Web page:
Original Paint: 1980 Jeep CJ-5 Renegade Survivor

The popularity of the Jeep can be traced back to its military roots when surplus vehicles leftover from various wars were snapped up and used by whoever could claim them. People quickly realized that its lightweight, small size, high ground clearance, simple mechanics, and four-wheel drive meant that it was an excellent performer for farm equipment and as a recreational off-roader. Companies realized they could make their own, and we had spinoffs in all parts of the world from Mahindra, Toyota, Mitsubishi, Land Rover, and several companies in the United States. This AMC-based Jeep CJ can be found here on eBay.

Once a Jeep owner, always a Jeep owner, and buying one gives you entry into an exclusive club of people that wave at each other on highways through the holes where their doors used to be. “It’s a Jeep thing” rings true, and this is no exception. This CJ comes with the AMC inline six-cylinder engine and four-speed manual transmission, giving power to either the rear or all four wheels through a two-speed transfer case.

It’s mint. Everything is mint here. The truck includes even the original factory decals and chalk markings on the frame and under the body panels. The odometer shows 23,000-ish miles and there’s not a speck of rust anywhere to be seen. Important places to look for rust on all Jeeps: everywhere. Floorboards, frame, tub, windshield frame, doors, wheels, powertrain…everywhere. They rust like nobody’s business, so an unmodified example that is also rust-free is just about as rare as a pink unicorn riding a Harley-Davidson on a park trail.

Inside, you have a typically basic Jeep interior. Two bucket seats in front, a short bench seat in the back. Importantly, the seller mentions that the radio has been upgraded to include Bluetooth, but in a vintage skin. None of that blue light tacky aftermarket radio stuff; this looks factory fresh, but you can still listen to your Spotify if you want to. Which you should want to because this is a perfect beach cruiser that needs an expertly catered playlist for driving around. The typical Jeep driving philosophy is you won’t be going anywhere fast, but you can take it everywhere. Wonderfully capable, take the doors off (either set, it comes with both!), take the roof off, and drive around on-road, or off, in a Jeep like you were meant to.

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Comments

  1. leiniedude leiniedude Member

    Nice write up Ben and you are correct about once a Jeep owner, always a Jeep owner. But, the wave thing. I think it is CJ thing. When I needed more room than my CJ 7 could offer I bought a Cherokee. Never got a Jeep wave after that. This is a nice rig but……..

    Like 5
  2. Bluetec320 Bluetec320 Member

    A very nice Jeep, but again, another greedy Ebayer with an astronomical asking price. IMO there is no way this Jeep is worth 33K when I just purchased a 2021 Wrangler Sahara Diesel loaded with every option except the advanced safety package for 50K. This hobby has gone nuts!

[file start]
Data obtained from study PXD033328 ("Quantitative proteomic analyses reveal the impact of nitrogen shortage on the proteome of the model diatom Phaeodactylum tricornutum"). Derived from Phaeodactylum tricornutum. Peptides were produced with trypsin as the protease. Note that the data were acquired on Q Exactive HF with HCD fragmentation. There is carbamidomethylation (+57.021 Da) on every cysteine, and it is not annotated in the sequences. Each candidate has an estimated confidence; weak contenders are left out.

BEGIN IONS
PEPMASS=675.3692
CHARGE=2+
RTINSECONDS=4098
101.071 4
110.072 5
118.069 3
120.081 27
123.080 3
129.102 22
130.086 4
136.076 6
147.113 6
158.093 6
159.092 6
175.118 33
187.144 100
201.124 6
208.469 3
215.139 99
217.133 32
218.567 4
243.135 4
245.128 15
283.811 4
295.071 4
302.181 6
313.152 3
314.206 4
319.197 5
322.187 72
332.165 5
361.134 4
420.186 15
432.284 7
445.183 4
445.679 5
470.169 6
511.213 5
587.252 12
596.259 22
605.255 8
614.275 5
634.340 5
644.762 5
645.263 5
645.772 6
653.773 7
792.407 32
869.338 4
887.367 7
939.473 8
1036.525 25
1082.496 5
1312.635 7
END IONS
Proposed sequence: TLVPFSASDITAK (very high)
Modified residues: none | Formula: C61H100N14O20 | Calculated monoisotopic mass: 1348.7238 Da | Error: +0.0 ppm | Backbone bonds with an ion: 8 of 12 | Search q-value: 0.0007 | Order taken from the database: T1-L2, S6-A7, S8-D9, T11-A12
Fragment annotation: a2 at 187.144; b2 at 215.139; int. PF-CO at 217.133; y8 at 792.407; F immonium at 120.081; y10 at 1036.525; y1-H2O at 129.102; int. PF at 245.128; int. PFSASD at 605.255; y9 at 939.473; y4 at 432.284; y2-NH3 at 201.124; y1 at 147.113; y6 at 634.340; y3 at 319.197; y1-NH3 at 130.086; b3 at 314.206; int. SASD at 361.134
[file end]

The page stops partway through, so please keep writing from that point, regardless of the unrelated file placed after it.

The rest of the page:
Like 8
    • Steve R

      I’d don’t get it, but there are lots of things I don’t get. However, there are a few CJ7’s that have sold on eBay within the last 90 days for more, and several more within striking distance. There are idiosyncrasies within the enthusiast market that are particular to specific makes, models and years and are often related to condition. Those are often not evident to casual observers. This Jeep is also being marketed to a specific subset of potential buyers, not someone looking for a car to beat around in. Industrious and patient buyers are largely immune to the national market prices when they have an open mind and are willing to put in the effort, there are and always will be plenty of desirable cars out there at reasonable prices.

      Steve R

      Like 7
    • Mborst

      I bought my 1976 cj5 for little over 5g Levi package and v8. Fun back then sold it a year later and bought a 77 shortbox 4×4 Ford so I could hual things I needed to

  3. Steve

    I’d rather have a 76 with a 360 v8. Not a fan of the 6

    Like 2
    • Curt Lemay

      THE AMC 258 was one of the most solid engines ever made, comparable to a slant six. Besides, off road you do not need all that power. The first jeeps came with little 2.2 liter fours, and 3 speeds. No one complained about those, they helped win the war.

      Like 8
    • Bart

      The 360 was never offered in a CJ, no matter which year, just the 304. In my opinion, the 258 w the T-18 granny is the best combo.

      Like 4
  4. jerry z

    Surprised Dennis Collin isn’t checking the Jeep out. Always seems to be looking for low mileage CJ’s.

    Like 2
    • Steve R

      It’s probably one turn removed from the price he’d be interested in paying. He pays “wholesale” this is being sold at retail.

      Steve R

      Like 1
  5. qmmq

    I was raised in a Mopar Family. Old man drove a Ram Charger, hard top came off father’s day every year, soft until labor day. He bought a new square light jeep in 88, I believe the first year they made them. He drove until 2004. I bought an 86 cj7 i6 in 92. What a piece of junk, traded it for an 87 jk, world of difference.